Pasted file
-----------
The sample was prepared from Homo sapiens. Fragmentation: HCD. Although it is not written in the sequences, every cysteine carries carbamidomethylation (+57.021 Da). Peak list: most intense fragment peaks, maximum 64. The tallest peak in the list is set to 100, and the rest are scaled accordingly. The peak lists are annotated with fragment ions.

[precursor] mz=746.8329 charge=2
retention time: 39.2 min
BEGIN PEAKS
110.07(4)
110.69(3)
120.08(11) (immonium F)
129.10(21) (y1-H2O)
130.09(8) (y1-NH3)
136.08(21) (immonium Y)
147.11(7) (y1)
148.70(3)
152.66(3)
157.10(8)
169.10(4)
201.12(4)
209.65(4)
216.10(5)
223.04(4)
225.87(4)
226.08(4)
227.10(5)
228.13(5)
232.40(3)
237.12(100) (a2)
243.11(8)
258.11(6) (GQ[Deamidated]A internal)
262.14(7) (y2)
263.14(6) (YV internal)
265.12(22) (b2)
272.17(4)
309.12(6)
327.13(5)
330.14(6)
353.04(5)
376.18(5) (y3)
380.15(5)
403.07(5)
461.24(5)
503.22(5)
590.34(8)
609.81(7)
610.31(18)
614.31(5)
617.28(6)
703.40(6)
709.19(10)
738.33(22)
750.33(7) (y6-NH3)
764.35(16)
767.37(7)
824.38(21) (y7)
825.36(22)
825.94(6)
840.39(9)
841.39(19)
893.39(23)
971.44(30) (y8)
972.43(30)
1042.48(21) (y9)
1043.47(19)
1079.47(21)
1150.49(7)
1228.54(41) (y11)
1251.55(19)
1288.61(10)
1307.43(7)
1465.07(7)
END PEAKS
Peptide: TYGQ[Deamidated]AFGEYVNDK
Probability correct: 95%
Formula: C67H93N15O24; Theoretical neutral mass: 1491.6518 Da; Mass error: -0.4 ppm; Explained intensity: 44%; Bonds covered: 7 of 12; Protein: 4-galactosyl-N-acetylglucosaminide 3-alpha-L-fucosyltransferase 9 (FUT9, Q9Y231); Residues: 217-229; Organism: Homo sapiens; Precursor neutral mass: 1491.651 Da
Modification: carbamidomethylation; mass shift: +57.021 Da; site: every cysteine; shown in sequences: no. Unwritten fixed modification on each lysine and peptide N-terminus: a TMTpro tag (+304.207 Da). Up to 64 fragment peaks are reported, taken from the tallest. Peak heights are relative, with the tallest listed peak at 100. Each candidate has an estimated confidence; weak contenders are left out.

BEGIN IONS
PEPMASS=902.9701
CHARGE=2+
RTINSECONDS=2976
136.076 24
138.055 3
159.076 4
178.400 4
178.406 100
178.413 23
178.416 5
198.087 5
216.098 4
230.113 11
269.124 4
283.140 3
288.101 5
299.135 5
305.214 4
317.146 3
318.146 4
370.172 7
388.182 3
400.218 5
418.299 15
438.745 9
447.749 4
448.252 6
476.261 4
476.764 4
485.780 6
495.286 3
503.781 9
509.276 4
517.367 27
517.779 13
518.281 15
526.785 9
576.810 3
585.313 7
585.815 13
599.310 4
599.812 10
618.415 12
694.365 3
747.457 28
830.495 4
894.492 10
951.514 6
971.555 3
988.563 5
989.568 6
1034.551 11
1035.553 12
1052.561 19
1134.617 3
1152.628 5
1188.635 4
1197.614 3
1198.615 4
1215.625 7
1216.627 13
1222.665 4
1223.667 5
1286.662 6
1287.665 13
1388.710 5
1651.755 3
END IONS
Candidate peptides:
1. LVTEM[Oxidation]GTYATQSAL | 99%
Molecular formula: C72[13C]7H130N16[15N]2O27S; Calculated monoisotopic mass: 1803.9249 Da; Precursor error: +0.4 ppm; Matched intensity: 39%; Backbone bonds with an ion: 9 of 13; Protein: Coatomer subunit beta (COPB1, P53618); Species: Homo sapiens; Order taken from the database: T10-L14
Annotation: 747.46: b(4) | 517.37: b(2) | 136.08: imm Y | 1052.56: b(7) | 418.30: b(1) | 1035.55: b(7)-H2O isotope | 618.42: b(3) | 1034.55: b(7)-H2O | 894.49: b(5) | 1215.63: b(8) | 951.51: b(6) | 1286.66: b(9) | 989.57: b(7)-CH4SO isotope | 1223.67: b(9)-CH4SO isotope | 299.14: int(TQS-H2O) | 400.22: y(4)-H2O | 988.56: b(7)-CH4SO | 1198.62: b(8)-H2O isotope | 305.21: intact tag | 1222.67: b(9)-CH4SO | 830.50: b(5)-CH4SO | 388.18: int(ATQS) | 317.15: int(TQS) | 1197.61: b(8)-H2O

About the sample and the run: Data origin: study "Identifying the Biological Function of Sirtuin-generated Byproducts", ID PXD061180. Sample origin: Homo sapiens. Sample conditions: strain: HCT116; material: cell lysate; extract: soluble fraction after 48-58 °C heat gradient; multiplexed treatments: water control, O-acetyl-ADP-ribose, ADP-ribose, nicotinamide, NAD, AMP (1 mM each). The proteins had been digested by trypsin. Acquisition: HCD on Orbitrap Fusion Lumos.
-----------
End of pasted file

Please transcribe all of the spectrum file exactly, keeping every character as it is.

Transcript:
The sample was prepared from Homo sapiens. Fragmentation: HCD. Although it is not written in the sequences, every cysteine carries carbamidomethylation (+57.021 Da). Peak list: most intense fragment peaks, maximum 64. The tallest peak in the list is set to 100, and the rest are scaled accordingly. The peak lists are annotated with fragment ions.

[precursor] mz=746.8329 charge=2
retention time: 39.2 min
BEGIN PEAKS
110.07(4)
110.69(3)
120.08(11) (immonium F)
129.10(21) (y1-H2O)
130.09(8) (y1-NH3)
136.08(21) (immonium Y)
147.11(7) (y1)
148.70(3)
152.66(3)
157.10(8)
169.10(4)
201.12(4)
209.65(4)
216.10(5)
223.04(4)
225.87(4)
226.08(4)
227.10(5)
228.13(5)
232.40(3)
237.12(100) (a2)
243.11(8)
258.11(6) (GQ[Deamidated]A internal)
262.14(7) (y2)
263.14(6) (YV internal)
265.12(22) (b2)
272.17(4)
309.12(6)
327.13(5)
330.14(6)
353.04(5)
376.18(5) (y3)
380.15(5)
403.07(5)
461.24(5)
503.22(5)
590.34(8)
609.81(7)
610.31(18)
614.31(5)
617.28(6)
703.40(6)
709.19(10)
738.33(22)
750.33(7) (y6-NH3)
764.35(16)
767.37(7)
824.38(21) (y7)
825.36(22)
825.94(6)
840.39(9)
841.39(19)
893.39(23)
971.44(30) (y8)
972.43(30)
1042.48(21) (y9)
1043.47(19)
1079.47(21)
1150.49(7)
1228.54(41) (y11)
1251.55(19)
1288.61(10)
1307.43(7)
1465.07(7)
END PEAKS
Peptide: TYGQ[Deamidated]AFGEYVNDK
Probability correct: 95%
Formula: C67H93N15O24; Theoretical neutral mass: 1491.6518 Da; Mass error: -0.4 ppm; Explained intensity: 44%; Bonds covered: 7 of 12; Protein: 4-galactosyl-N-acetylglucosaminide 3-alpha-L-fucosyltransferase 9 (FUT9, Q9Y231); Residues: 217-229; Organism: Homo sapiens; Precursor neutral mass: 1491.651 Da
Modification: carbamidomethylation; mass shift: +57.021 Da; site: every cysteine; shown in sequences: no. Unwritten fixed modification on each lysine and peptide N-terminus: a TMTpro tag (+304.207 Da). Up to 64 fragment peaks are reported, taken from the tallest. Peak heights are relative, with the tallest listed peak at 100. Each candidate has an estimated confidence; weak contenders are left out.

BEGIN IONS
PEPMASS=902.9701
CHARGE=2+
RTINSECONDS=2976
136.076 24
138.055 3
159.076 4
178.400 4
178.406 100
178.413 23
178.416 5
198.087 5
216.098 4
230.113 11
269.124 4
283.140 3
288.101 5
299.135 5
305.214 4
317.146 3
318.146 4
370.172 7
388.182 3
400.218 5
418.299 15
438.745 9
447.749 4
448.252 6
476.261 4
476.764 4
485.780 6
495.286 3
503.781 9
509.276 4
517.367 27
517.779 13
518.281 15
526.785 9
576.810 3
585.313 7
585.815 13
599.310 4
599.812 10
618.415 12
694.365 3
747.457 28
830.495 4
894.492 10
951.514 6
971.555 3
988.563 5
989.568 6
1034.551 11
1035.553 12
1052.561 19
1134.617 3
1152.628 5
1188.635 4
1197.614 3
1198.615 4
1215.625 7
1216.627 13
1222.665 4
1223.667 5
1286.662 6
1287.665 13
1388.710 5
1651.755 3
END IONS
Candidate peptides:
1. LVTEM[Oxidation]GTYATQSAL | 99%
Molecular formula: C72[13C]7H130N16[15N]2O27S; Calculated monoisotopic mass: 1803.9249 Da; Precursor error: +0.4 ppm; Matched intensity: 39%; Backbone bonds with an ion: 9 of 13; Protein: Coatomer subunit beta (COPB1, P53618); Species: Homo sapiens; Order taken from the database: T10-L14
Annotation: 747.46: b(4) | 517.37: b(2) | 136.08: imm Y | 1052.56: b(7) | 418.30: b(1) | 1035.55: b(7)-H2O isotope | 618.42: b(3) | 1034.55: b(7)-H2O | 894.49: b(5) | 1215.63: b(8) | 951.51: b(6) | 1286.66: b(9) | 989.57: b(7)-CH4SO isotope | 1223.67: b(9)-CH4SO isotope | 299.14: int(TQS-H2O) | 400.22: y(4)-H2O | 988.56: b(7)-CH4SO | 1198.62: b(8)-H2O isotope | 305.21: intact tag | 1222.67: b(9)-CH4SO | 830.50: b(5)-CH4SO | 388.18: int(ATQS) | 317.15: int(TQS) | 1197.61: b(8)-H2O

About the sample and the run: Data origin: study "Identifying the Biological Function of Sirtuin-generated Byproducts", ID PXD061180. Sample origin: Homo sapiens. Sample conditions: strain: HCT116; material: cell lysate; extract: soluble fraction after 48-58 °C heat gradient; multiplexed treatments: water control, O-acetyl-ADP-ribose, ADP-ribose, nicotinamide, NAD, AMP (1 mM each). The proteins had been digested by trypsin. Acquisition: HCD on Orbitrap Fusion Lumos.